Sean Dyche made no attempt to sugarcoat Everton’s latest relegation escape after victory against Bournemouth on the final day. Survival afforded the Everton manager opportunity to speak with refreshing honesty about the problems he inherited and the “massive amount of work to be done, not just from me but from everyone at the club” to ensure next season does not bring a third successive relegation scrap. What does need to change?
No member of the Everton board has watched the current manager take charge of a game at Goodison Park. No matter how the club attempts to spin it, that sorry fact alone demonstrates the relationship between the fanbase and hierarchy is beyond repair. Only by making sweeping, long-overdue changes in the boardroom can Farhad Moshiri even begin to restore the unity Dyche has called for. Unfortunately, and despite the urgent need clear for all to see, Moshiri has shown no sign of getting a grip on the club he owns since first investing seven years ago. The chairman, Bill Kenwright, has a 1.3% shareholding but retains a major influence with support from the chief executive, Denise Barrett-Baxendale. An announcement of their departures should accompany Premier League survival. As the former Everton defender Alan Stubbs said on 5 Live: “Bill Kenwright, Denise Barrett-Baxendale, thanks very much but it’s time to go because you’ve failed this football club, on and off the pitch. The animosity among the fanbase, they’ve had enough. Everton is broken. It can be fixed but there has to be major changes for that to happen.”
Everton started a must-win Premier League fixture with enormous ramifications for their financial future without a striker, any full-backs and with six outfield substitutes, including a 20-year-old in Sean McAllister who has never appeared for the first team. The squad is the inevitable sum of its disparate parts – built by several different managers (although not one player has been signed by Dyche) and three directors of football. The captain, Seamus Coleman, at 34, remains the most reliable full-back and Dominic Calvert-Lewin the only Premier League-level forward, carrying all hope as a result, despite being restricted to 34 appearances over the past two years by injuries. Yerry Mina is leaving as a free agent and Conor Coady could return to his parent club, Wolves, after his loan. Dele Alli, André Gomes and Jean-Philippe Gbamin have a year remaining on their contracts. The squad needs upgrading and rebalancing, with a clear strategy finally in place, and the club cannot afford to gamble on its top-flight status by neglecting its forward line again.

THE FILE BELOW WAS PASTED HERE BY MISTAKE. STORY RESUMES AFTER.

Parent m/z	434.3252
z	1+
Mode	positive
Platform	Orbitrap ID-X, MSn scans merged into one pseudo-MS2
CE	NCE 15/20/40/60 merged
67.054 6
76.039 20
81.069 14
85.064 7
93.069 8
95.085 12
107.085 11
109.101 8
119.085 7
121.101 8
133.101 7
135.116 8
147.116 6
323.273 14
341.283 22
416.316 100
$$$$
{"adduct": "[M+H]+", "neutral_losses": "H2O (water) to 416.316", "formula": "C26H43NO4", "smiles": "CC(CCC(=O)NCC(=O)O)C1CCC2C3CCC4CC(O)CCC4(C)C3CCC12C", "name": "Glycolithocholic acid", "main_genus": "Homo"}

The upcoming window will be Dyche’s first as Everton’s manager. The dynamic of his working relationship with the director of football, Kevin Thelwell, will be interesting, to say the least, and key to any recovery. Thelwell has much to prove having decided that Neal Maupay was the answer to any question last summer and failed to sign a desperately needed striker in January. On the plus side, James Garner emerged as an important, intelligent addition in the final weeks. As a young player on the way up, as opposed to an older big name on the way down, Garner is the type of signing Everton should be making. Dyche made his power play immediately after keeping Everton up, but manager and director of football must work in tandem to avoid a repeat of the dysfunction that has plagued the Moshiri years. “I know the industry, I’ve been in it all my life, I know what I’m doing,” he said. “We need to click it back together, realign it and get the fans connected to what we are as a team, to what I am as a manager. And then there will be another day when a fashionista can come in and we’ll have a beautiful product, but what we need now is actually a rawness, a heartbeat that the Evertonians can grip to.”
Moshiri will hope Premier League survival means progress can be made on a deal with MSP Sports Capital for fresh investment, enabling work to be completed on Everton’s impressive new stadium at Bramley Moore dock. That will be one major concern alleviated. Another remains, however, with an alleged breach of the Premier League’s profit and sustainability rules still hanging over a club that has recorded total losses of £305.5m over the past three financial years. Dyche admitted there would be no transfer war chest to spend and some players may have to be sold to raise funds. Amadou Onana, signed in a €40m deal last summer, attracted interest from Arsenal and Chelsea in January, but no firm bids, and Everton would have a difficult decision should a sizeable offer arrive for Jordan Pickford. The goalkeeper was outstanding again this season and showed his commitment by signing a new four-and-a-half-year contract in February. Serious, sensible investment in the team is essential to avoid another relegation fight. Everton need to strengthen in attack, at left-back and in central defence. “We have to recruit wisely and recruit players who, if possible, understand this club,” Dyche said. “They have to be able to handle what it is to be part of Everton. I’m learning that all the time and we have to be able to get that heartbeat and also talent as well.”